World ORT Awards the Network's Best Teachers

A geography teacher in Israel, a maths teacher in South Africa and a dental prosthetics teacher in France are among this year’s winners of World ORT’s Beatrice Wand Polak Award.

Together with five other educators, from Latin America to the Former Soviet Union, they have received cash prizes after distinguishing themselves in the eyes of their peers for their skill, vision and dedication.

World ORT Chief Program Officer Vladimir Dribinskiy congratulated this year’s winners who, he said, were upholding the ORT ethos as described 70 years ago by Aaron Singalowski a”h, the organisation’s then Director General.

“He identified the justification for ORT schools as their high technical and pedagogic level and their living spirit of Jewish culture. That was in 1947. The Beatrice Wand Polak Award, in identifying and rewarding exemplary educators in our network, shows that what was true then is just as true today – and will continue to be so.”

Orit Wilson, a geography teacher at Har V’Gai High School, in the Upper Galilee, has been lauded for giving her subject a new lease of life at the school by developing and implementing new teaching materials and methods.

“Orit’s teaching is varied and interesting and she makes sure she keeps up to date with all the newest methods and tools that are available,” said Pedagogical Coordinator Inbar Ehrlich. “Through the use of computerised exercises and tasks and interactive presentations she allows every student, no matter what their level, to reach their full potential.”

Ms Ehrlich concluded that Orit had become “a role model for her students and other teachers and an important source of advice for 21st century teaching methods… she is an exemplary teacher who uses her considerable and varied skills to encourage excellence in her students and other staff members.”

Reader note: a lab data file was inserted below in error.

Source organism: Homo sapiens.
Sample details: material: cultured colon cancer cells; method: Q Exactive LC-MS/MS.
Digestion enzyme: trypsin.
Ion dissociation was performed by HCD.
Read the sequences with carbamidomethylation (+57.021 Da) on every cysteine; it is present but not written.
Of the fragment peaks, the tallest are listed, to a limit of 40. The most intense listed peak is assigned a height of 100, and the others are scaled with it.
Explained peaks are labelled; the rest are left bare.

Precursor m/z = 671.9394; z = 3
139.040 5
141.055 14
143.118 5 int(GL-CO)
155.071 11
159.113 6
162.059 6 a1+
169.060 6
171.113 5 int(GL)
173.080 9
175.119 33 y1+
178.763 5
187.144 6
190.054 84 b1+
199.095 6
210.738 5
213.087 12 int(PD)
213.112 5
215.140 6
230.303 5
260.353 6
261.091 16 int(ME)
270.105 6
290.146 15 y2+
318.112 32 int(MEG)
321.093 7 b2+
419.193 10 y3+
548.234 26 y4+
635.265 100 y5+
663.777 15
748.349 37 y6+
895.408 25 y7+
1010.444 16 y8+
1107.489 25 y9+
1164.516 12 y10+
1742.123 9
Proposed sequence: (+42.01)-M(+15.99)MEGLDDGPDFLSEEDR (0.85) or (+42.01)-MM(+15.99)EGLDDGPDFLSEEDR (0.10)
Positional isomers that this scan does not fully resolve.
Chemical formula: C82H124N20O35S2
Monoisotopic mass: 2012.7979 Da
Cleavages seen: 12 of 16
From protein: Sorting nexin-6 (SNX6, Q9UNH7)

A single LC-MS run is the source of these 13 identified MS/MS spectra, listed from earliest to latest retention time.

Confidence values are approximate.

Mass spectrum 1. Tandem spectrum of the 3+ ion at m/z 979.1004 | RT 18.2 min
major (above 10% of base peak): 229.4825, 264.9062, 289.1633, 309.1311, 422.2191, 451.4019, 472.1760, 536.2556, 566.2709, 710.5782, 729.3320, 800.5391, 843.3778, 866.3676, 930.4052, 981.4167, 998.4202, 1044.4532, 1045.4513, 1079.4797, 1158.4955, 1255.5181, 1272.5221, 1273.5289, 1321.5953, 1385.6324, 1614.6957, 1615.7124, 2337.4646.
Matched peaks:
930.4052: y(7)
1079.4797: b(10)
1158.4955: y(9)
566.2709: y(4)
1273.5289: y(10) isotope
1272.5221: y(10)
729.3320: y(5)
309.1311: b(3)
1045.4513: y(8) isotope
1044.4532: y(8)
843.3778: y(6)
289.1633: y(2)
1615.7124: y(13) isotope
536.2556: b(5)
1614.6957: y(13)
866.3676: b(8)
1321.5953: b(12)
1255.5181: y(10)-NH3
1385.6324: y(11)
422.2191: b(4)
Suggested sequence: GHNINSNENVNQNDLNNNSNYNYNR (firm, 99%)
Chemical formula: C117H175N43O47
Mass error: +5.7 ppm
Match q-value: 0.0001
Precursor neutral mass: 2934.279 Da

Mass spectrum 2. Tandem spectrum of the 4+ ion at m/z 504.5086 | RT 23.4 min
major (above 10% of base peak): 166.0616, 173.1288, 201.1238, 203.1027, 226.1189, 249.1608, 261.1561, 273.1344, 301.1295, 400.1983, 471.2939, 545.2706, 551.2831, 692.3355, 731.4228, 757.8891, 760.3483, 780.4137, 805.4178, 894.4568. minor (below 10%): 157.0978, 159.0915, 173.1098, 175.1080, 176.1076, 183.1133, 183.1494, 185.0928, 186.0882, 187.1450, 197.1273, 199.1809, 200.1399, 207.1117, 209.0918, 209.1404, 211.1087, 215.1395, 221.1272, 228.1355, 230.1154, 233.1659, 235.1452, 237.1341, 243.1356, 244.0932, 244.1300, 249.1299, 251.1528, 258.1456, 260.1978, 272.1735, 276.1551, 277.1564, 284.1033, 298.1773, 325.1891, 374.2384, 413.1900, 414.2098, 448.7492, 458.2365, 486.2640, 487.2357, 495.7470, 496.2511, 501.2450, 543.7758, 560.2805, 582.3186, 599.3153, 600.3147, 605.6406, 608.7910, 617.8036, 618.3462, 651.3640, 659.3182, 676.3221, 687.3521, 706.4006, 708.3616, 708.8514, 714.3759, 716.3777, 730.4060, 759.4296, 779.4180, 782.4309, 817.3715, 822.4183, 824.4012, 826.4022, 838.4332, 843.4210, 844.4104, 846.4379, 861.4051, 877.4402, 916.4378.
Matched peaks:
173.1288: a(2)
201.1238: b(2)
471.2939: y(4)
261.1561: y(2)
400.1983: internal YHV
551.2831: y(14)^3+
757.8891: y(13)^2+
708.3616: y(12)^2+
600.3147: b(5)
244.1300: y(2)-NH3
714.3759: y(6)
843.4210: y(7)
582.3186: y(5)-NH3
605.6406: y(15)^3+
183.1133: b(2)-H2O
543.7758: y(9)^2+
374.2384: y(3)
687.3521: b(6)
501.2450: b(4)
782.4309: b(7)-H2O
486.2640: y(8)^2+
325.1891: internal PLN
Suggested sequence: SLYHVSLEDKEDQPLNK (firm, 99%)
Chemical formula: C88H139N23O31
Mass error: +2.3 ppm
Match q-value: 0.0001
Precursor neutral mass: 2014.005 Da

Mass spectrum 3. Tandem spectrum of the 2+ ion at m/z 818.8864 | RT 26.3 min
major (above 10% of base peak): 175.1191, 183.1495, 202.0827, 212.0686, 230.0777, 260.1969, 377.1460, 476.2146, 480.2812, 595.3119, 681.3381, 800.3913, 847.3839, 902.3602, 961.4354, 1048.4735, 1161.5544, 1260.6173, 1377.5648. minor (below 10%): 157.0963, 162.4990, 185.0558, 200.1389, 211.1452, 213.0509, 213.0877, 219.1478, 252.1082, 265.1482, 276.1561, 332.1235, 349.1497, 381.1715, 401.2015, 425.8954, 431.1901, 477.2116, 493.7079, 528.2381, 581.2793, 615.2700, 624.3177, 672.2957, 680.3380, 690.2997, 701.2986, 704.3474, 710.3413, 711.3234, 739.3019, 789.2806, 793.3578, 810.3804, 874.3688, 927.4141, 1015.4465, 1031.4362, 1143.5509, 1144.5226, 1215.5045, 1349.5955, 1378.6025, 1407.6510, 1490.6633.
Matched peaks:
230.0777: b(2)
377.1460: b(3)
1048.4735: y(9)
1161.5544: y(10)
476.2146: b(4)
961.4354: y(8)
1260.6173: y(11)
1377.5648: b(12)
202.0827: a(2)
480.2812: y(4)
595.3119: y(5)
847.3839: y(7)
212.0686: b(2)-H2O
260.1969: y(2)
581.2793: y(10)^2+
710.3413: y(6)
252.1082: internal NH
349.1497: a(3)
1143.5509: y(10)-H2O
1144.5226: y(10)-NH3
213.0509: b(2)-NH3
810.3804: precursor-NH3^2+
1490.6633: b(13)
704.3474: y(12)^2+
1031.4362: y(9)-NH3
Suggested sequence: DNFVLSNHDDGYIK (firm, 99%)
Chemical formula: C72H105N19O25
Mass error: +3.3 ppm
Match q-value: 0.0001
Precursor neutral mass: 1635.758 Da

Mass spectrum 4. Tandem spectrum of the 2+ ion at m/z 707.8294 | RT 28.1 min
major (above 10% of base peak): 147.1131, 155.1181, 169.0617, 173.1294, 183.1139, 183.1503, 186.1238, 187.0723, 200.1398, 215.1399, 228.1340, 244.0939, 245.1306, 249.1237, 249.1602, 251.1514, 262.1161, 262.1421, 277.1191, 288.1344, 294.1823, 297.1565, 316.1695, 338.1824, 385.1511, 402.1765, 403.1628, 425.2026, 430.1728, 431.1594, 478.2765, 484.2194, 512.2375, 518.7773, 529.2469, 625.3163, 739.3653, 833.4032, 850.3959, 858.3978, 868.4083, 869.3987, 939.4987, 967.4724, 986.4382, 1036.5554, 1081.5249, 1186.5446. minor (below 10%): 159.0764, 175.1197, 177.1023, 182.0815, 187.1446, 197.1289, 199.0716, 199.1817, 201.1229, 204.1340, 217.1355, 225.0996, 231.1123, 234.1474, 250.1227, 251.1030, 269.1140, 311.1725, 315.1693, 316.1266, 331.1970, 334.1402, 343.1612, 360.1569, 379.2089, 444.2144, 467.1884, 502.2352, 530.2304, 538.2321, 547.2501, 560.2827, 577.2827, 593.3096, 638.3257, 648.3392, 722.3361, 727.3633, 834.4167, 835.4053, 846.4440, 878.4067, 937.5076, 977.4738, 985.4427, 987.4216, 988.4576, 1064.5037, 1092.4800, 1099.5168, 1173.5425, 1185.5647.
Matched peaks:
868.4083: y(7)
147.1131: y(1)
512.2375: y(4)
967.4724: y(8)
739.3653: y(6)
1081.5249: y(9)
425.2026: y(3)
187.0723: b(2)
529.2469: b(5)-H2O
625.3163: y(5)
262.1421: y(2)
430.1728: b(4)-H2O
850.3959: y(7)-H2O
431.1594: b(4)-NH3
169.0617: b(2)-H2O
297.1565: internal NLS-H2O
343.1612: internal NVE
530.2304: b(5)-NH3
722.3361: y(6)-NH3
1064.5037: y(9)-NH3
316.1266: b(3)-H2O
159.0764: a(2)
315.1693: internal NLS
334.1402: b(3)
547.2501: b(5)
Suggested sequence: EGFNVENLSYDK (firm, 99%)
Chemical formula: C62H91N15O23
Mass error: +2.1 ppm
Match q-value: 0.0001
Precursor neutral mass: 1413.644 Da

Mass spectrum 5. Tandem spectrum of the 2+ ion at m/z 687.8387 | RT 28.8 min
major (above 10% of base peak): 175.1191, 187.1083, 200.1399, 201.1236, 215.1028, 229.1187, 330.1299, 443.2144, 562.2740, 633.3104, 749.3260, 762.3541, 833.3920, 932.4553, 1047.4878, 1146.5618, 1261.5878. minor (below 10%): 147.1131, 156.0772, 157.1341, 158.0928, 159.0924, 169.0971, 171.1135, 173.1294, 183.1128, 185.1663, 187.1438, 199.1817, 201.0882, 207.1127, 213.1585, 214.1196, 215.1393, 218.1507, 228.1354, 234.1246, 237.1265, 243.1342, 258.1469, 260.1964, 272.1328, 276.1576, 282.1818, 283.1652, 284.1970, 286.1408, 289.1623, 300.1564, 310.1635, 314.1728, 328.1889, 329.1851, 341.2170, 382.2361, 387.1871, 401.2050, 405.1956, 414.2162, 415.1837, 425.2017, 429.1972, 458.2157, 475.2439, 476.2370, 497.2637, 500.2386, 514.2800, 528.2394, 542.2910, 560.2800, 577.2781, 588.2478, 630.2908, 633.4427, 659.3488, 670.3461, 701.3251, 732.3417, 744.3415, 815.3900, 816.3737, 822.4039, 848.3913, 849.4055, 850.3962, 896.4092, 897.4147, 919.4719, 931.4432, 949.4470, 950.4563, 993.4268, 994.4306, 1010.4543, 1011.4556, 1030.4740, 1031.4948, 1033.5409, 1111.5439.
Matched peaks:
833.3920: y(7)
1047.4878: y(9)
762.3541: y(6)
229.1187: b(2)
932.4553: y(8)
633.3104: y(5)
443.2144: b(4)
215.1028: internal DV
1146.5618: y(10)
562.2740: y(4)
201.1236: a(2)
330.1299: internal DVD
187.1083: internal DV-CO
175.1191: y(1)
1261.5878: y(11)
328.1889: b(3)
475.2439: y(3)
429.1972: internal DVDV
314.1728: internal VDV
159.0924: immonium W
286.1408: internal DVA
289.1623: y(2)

High praise, too, for Nurit Ozover Bergenfeld, head teacher of the 8th Grade at Colegio Israelita de Mexico ORT (CIM-ORT).

The high school’s principal, Adela Faena Hop, noted how Nurit had given the Shorashim project at the school, through which children explore their Jewish heritage, a new spin by incorporating the Holocaust remembrance Butterfly Project, organising cultural exchanges with Ibn Gabriol School in Madrid, and embarking on a joint project with World ORT Kadima Mada’s Rodman Junior High School in Israel.

“Nurit is a teacher who incorporates innovative, humanistic and global-thinking projects which greatly impact on the principles of our school’s vision and mission,” Ms Faena Hop said.

Jimmy Darmon, a dental prosthetics teacher at ORT Daniel Mayer in Montreuil, on the outskirts of Paris, is renowned for the resources he has created, from richly illustrated booklets to online tutorials, which have proved particularly helpful for students who found themselves overwhelmed by the wordy content of traditional teaching methods.

And he has embraced educational technology – from projecting his techniques on a large screen for the class to copy and so learn-by-doing to digitising administrative documents and trailblazing the use of communication technology in organising a teachers’ conference.

“Jimmy has an innovative approach to teaching,” said Anne Morgensztern, Deputy Educational Director at ORT Montreuil. “With his willingness to sacrifice his time and share his knowledge and his love for new technology, he pursues one goal – to lead all his students to success.”

His commitment is shared by Adelaide Makgopo Ramaoka, a teacher at Dr Mathole Motshekga Primary School, near Johannesburg. The grit Adelaide has shown in surmounting financial obstacles to her furthering her own education is now employed in the service of her students and fellow staff members.

“She showed dedication and commitment to professional development and eagerness to be mentored to excellence,” said Chamu Mawire, the facilitator of the ORT South Africa Bidvest Ivory Park Maths/ICT project in which Adelaide participated. “She always went an extra mile in helping pupils with barriers and identifying the source of their problems.”

Not only is she a team builder who organises workshops and mentoring for new teachers, she makes sure to communicate well with parents which boosts pupils’ confidence and participation.

Receiving the Award has been particularly significant for Martin Schnook: an alumnus of ORT Argentina, he is now the Head of the Mass Media study track at its high school’s Belgrano campus.

“This Award has a double meaning for me, both personal and professional,” he said. “It encourages me to keep devoting myself to education.”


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